The following conclusions and recommendations are based on workshop presentations and discussions, as well as review of relevant materials and extensive discussions among the committee. This chapter presents those conclusions and recommendations along with the key points that underlie them, but it does not duplicate in detail material presented in previous chapters of this report.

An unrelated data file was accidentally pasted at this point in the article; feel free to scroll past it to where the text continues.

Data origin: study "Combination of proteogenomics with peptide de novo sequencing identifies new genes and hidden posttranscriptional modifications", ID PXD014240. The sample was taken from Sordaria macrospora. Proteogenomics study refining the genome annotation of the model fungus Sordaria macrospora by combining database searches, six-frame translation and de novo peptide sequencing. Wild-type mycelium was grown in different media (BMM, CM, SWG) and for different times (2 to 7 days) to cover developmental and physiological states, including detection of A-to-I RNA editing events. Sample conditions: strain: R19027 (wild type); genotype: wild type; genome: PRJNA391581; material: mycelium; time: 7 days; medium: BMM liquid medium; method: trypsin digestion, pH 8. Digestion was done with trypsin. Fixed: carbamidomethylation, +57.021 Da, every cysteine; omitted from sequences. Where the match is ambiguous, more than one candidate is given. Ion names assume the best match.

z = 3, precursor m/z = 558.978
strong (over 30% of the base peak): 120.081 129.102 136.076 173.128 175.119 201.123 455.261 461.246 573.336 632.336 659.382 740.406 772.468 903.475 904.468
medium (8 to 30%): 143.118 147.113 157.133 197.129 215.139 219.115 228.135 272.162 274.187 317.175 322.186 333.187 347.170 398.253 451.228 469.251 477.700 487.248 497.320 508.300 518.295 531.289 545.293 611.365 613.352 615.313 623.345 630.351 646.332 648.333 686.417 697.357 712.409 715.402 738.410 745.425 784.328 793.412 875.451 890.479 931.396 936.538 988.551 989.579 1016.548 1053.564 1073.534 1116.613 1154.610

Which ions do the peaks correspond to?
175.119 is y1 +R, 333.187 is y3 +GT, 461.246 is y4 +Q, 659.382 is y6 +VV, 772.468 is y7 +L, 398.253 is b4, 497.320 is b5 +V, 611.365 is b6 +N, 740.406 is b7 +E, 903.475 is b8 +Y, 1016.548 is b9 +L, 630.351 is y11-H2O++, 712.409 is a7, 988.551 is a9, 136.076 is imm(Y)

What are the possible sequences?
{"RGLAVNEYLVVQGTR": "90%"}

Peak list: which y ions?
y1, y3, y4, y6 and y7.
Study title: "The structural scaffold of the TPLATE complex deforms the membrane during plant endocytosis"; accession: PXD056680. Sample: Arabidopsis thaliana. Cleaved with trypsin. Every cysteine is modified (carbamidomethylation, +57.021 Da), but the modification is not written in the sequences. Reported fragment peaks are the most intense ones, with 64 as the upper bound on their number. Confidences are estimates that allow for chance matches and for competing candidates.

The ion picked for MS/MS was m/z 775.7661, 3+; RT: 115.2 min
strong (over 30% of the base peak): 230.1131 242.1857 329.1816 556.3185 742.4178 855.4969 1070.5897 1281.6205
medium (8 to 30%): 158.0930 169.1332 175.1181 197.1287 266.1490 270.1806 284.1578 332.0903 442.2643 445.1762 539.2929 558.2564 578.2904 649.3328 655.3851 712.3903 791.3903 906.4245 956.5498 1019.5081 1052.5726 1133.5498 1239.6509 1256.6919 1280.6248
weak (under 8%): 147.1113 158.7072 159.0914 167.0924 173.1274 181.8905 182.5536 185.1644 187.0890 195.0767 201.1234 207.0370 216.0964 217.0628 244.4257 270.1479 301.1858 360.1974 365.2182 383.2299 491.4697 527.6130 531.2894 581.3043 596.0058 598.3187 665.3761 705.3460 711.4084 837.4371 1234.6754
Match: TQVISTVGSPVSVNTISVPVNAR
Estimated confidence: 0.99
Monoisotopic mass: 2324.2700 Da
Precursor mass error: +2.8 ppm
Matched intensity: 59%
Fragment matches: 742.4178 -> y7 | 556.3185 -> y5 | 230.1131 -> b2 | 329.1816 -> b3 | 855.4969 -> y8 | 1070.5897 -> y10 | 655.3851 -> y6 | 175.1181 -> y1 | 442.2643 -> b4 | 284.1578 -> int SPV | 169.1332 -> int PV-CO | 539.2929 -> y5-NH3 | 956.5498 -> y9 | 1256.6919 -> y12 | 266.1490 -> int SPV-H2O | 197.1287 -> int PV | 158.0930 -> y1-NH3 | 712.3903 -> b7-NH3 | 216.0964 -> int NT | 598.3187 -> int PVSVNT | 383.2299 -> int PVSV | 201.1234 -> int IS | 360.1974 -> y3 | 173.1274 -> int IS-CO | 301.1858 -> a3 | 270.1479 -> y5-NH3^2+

The progress of basic science in the field of xenotransplantation has been rapid, and clinical trials of specific applications of xenotransplantation are under way. Xenotransplantation may also be valuable for the treatment of human diseases. However, it is well recognized that infectious agents can be transmitted from animals to humans and that organisms benign in one species can be fatal when introduced into other species. Further, it is known that the pathogenicity of infectious organisms can change under a variety of conditions and that the effects of infection by some organisms, such as the human immunodeficiency virus, are delayed for years or even decades. Because xenotransplants involve the direct insertion of potentially infected cells, tissues, or organs into humans, there is every reason to believe that the potential for transmission of infectious agents (some of which may not even now be recognized) from animals to human transplant recipients is real. If established in the recipient, the potential for transmission to caregivers, family, and the population at large must be considered a real threat. The committee concludes that, although the degree of risk cannot be quantified, it is unequivocally greater than zero.